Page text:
LINGUIST List 32.1860

Thu May 27 2021

All: Obituary for Merritt Ruhlen

Editor for this issue: Sarah Robinson <>

Date: 27-May-2021
From: John Bengtson <>
Subject: Obituary for Merritt Ruhlen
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Frank Merritt Ruhlen was born on May 10, 1944. His father, also Frank Merritt Ruhlen (1909–1997), was an administrative law judge for the Civil Aeronautics Board, and the family lived in Virginia, near Washington, D.C. His mother was Florence Ennis (Ruhlen) (1911–2007), who had worked as an administrative assistant before marriage. The couple had three children: the twins Merritt and Marian, and a younger daughter Janet. Merritt (junior) studied at Rice University, the University of Paris, the University of Illinois, and the University of Bucharest as a Fulbright fellow, and received his PhD in 1973 from Stanford University with a dissertation on the generative analysis of Romanian morphology. Subsequently, Ruhlen worked for several years as a research assistant on the Stanford Universals Project directed by Joseph Greenberg and Charles Ferguson.

Beginning in 1994 Ruhlen was a lecturer in Anthropological Sciences and Human Biology at Stanford University. In 2001 Merritt Ruhlen, together with Murray Gell-Mann of the Santa Fe Institute and Sergei Anatolyevich Starostin of the Russian State University of the Humanities, co-founded the Evolution of Human Languages Project, based at the Santa Fe Institute. Since 2005 Ruhlen had been on the advisory board of the Genographic Project and held an appointment as a visiting professor at the City University of Hong Kong. He had also been a Correspondent of the Muséum National d’Histoire Naturelle in Paris, and served as a U.S. State Department interpreter in French and Romanian. Ruhlen knew and worked with Joseph Greenberg for several decades, and after Greenberg’s passing in 2001 Ruhlen became the primary advocate and defender of Greenberg’s methods of language classification.

Ruhlen was the author of several books, including A Guide to the Languages of the World (1975), A Guide to the World’s Languages, Vol. 1: Classification (1987; second edition 1991), The Origin of Language: Tracing the Evolution of the Mother Tongue (1994), On the Origin of Languages: Studies in Linguistic Taxonomy (1994), and numerous articles in journals, books, and encyclopedias. The Origin of Language was translated into French by Pierre Bancel and has been published as L’Origine des langues – Sur les traces de la langue mère (1997 and 2007); in Portuguese as A Origem da Linguagem: Reconstituindo a Evolução da Lingua Mãe (1998); in Italian as L’origine delle lingue (2001); and in Turkish as Dilin Kökeni: Ana Dilin Evriminin İzinde (2006).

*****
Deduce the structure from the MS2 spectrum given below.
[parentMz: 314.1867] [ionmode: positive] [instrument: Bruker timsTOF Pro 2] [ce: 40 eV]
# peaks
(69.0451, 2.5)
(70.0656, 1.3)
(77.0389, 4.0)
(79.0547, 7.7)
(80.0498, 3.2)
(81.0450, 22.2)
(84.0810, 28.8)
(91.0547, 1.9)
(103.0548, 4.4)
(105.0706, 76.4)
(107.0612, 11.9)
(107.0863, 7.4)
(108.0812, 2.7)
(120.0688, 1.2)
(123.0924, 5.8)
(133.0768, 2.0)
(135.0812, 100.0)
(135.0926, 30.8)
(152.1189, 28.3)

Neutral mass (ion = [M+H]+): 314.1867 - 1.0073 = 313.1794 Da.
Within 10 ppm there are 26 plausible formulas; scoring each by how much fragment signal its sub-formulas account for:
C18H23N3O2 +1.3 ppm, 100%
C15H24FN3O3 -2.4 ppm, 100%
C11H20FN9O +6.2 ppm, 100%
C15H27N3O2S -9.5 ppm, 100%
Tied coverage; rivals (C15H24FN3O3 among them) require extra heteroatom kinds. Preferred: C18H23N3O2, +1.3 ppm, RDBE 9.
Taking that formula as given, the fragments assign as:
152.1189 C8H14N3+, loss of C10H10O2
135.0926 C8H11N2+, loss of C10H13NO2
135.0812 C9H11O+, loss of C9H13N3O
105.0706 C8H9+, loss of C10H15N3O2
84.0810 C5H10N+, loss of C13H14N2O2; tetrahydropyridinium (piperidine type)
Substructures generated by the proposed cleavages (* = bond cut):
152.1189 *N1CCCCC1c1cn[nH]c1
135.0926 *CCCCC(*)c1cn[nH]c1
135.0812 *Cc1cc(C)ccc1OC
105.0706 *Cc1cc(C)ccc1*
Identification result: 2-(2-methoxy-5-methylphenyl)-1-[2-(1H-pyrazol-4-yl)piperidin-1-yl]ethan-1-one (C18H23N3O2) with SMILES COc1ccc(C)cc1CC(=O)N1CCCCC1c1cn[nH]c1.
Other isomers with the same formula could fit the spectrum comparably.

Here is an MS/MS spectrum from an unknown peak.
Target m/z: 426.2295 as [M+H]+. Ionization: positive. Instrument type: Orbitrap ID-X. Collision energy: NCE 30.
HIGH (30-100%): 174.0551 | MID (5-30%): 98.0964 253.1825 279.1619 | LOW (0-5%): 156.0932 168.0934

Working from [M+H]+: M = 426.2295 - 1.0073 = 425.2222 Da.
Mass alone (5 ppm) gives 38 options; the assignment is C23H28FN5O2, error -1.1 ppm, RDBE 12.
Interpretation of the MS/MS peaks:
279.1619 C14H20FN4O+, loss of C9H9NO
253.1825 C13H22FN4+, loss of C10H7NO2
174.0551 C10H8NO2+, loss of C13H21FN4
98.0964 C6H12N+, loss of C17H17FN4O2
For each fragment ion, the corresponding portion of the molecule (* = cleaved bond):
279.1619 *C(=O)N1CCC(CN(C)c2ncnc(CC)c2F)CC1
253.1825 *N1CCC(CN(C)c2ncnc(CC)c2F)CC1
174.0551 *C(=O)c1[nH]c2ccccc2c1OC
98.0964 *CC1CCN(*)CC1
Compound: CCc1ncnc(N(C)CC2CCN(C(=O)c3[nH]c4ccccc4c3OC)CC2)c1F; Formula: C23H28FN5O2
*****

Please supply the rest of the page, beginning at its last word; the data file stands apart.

Since studying at Stanford Ruhlen lived in Palo Alto, CA, with his wife Anca, who has a Master’s degree in library science, and has worked in several different library collections at Stanford University, and in the Genetics Department. Anca informs us that Merritt was a very good father and raised his sons, Johnny and Ricky, to be polite and respectful. He was with them every day, all day, until they reached the age for college, and Merritt worked on writing his books at the same time. Their school teachers praised them as being good to the other children. As adults Johnny is in Adtech business development, and Ricky is a software consultant. Both live in San Francisco.

After a long battle with a serious illness Merritt Ruhlen suffered an accident at home, and perished a week later on January 29, 2021.

[A longer version of this obituary, including a select bibliography and a brief synopsis of the themes and topics of Merritt Ruhlen’s scholarly production, is available from the senders.]

Linguistic Field(s): Not Applicable

Page Updated: 27-May-2021